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  24. Ivano Ciardelli, Linmin Zhang & Lucas Champollion, Two switches in the theory of counterfactuals: A study of truth conditionality and minimal change.
    Based on a crowdsourced truth-value judgment experiment, we provide empirical evidence challenging two classical views in semantics, and we develop a novel account of counterfactuals that combines ideas from inquisitive semantics and causal reasoning. First, we show that two truth-conditionally equivalent clauses can make different semantic contributions when embedded in a counterfactual antecedent. Assuming compositionality, this means that the meaning of these clauses is not fully determined by their truth conditions. This finding has a clear explanation in inquisitive semantics: truth-conditionally (...)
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  25. David Cockburn (1994). Counterfactuals and the Self. Philosophical Investigations 17 (2):380-387.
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  26. Gabriele Contessa (2006). On the Supposed Temporal Asymmetry of Counterfactual Dependence; Or: It Wouldn't Have Taken a Miracle! Dialectica 60 (4):461–473.
    The thesis that a temporal asymmetry of counterfactual dependence characterizes our world plays a central role in Lewis’s philosophy, as. among other things, it underpins one of Lewis most renowned theses—that causation can be analyzed in terms of counterfactual dependence. To maintain that a temporal asymmetry of counterfactual dependence characterizes our world, Lewis committed himself to two other theses. The first is that the closest possible worlds at which the antecedent of a counterfactual conditional is true is one in which (...)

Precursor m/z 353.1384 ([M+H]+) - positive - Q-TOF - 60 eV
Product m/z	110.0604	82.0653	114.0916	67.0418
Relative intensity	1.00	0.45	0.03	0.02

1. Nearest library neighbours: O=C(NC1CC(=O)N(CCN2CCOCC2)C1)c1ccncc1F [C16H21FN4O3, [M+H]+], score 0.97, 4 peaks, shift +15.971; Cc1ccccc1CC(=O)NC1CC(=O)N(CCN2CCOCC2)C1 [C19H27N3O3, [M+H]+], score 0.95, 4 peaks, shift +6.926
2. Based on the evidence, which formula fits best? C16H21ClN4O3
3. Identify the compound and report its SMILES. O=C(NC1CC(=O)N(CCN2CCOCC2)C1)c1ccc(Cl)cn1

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  27. Lewis G. Creary & Christopher S. Hill (1975). Book Review:Counterfactuals David Lewis. [REVIEW] Philosophy of Science 42 (3):341-.
  28. C. B. Cross (2011). Comparative World Similarity and What is Held Fixed in Counterfactuals. Analysis 71 (1):91-96.
    Berit Brogaard and Joe Salerno (Counterfactuals and Context, ANALYSIS 68 (2008): 39-46) argue that the standard Stalnaker-Lewis counterexamples to hypothetical syllogism, strengthening the antecedent, and contraposition trade on a failure to hold fixed the context in which truth values are determined for the premises and conclusion in each counterexample. I argue that no contextual fallacy is committed in the standard counterexamples, and I offer a different view of what it is for a fact to be held fixed by a counterfactual (...)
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  29. Charles B. Cross (2016). Embedded Counterfactuals and Possible Worlds Semantics. Philosophical Studies 173 (3):665-673.